Chp 11 - Obscenity/Indecency
|Obscenity||legal definition established in Miller v. California, 1973; remains the current definition of obscenity:|
1. An average person, applying contemporary local [not national] community standards, finds that the work, taken as a whole appeals to prurient interest.
2. The work depicts in a patently offensive way sexual conduct specifically defined by state law.
3. The work in question lacks serious literary, artistic, political, or scientific value.
|Indecent material||Material which may be sexually graphic and may be limited to adults only, but is not outside of First Amendment protection. (Adult material, sexually explicit material). FCC v. Pacifica provides a definition of indecency in broadcast media.|
|pornography||broad term used to describe sexually explicit materials that can apply both to indecent materials and also obscenity sometimes|
|Comstock Law (1873)||one of the first regulations of obscenity; said that obscene books, pamphlets, pictures, etc. were non-mailable. Its weakness - it didn't define obscenity.|
|Hicklin Rule||borrowed from the British, first widely used definition of obscenity, first used by the courts in the late 1800s: A work is obscene if it has a tendency to deprave and corrupt those whose minds are open to such immoral influences and into whose hands it might fall -if a part of the work is obscene then the whole work is obscene.|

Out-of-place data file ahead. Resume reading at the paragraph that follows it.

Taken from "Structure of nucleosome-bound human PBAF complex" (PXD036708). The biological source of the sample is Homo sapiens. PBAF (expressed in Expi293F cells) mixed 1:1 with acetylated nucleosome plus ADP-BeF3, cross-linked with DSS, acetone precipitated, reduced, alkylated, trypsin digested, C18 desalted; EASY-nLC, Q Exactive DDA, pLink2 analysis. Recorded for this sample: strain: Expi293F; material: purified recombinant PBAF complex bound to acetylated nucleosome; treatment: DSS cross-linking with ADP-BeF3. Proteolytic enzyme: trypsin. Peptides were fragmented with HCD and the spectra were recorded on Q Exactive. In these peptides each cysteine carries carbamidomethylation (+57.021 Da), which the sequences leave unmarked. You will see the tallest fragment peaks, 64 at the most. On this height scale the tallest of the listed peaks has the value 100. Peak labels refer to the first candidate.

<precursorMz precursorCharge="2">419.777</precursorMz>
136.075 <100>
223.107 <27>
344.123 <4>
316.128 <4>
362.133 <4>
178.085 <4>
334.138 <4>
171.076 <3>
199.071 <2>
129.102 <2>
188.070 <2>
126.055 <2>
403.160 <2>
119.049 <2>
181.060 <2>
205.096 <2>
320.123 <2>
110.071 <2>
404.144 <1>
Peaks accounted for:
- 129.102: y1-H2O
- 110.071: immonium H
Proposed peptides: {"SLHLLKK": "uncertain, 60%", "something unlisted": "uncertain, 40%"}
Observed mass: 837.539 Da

|Patently offensive||re the Miller v. California definition of obscenity; many states use Rehnquist's words: representation or description of the ultimate sex act, normal or perverted, actual or simulated; representation or description of masturbation, excretory functions, and lewd exhibition of the genitals.|
|Child Pornography Prevention Act of 1996||prohibits any depiction of a minor or appearing to be a minor engaging in sexually explicit conduct|
|PROTECT ACT||[Prosecutorial Remedies and Other Tools to End the Exploitation of Children Today Act] - replaces COPA, makes it illegal to send or receive an image that is indistinguishable from that of a minor in a sexual situation.|
|Communication Decency Act||included in the 1996 Telecommunications Act, directed at indecent materials on the internet, was found unconstitutional in Reno v. ACLU, 1997.|
|Child Online Protection Act||1998 - allows FTC to regulate internet sites that collect personal information from children under 13.|
|Children's Internet Protection Act||required public libraries to have internet filtering devices, no federal funding if they didn't install the software|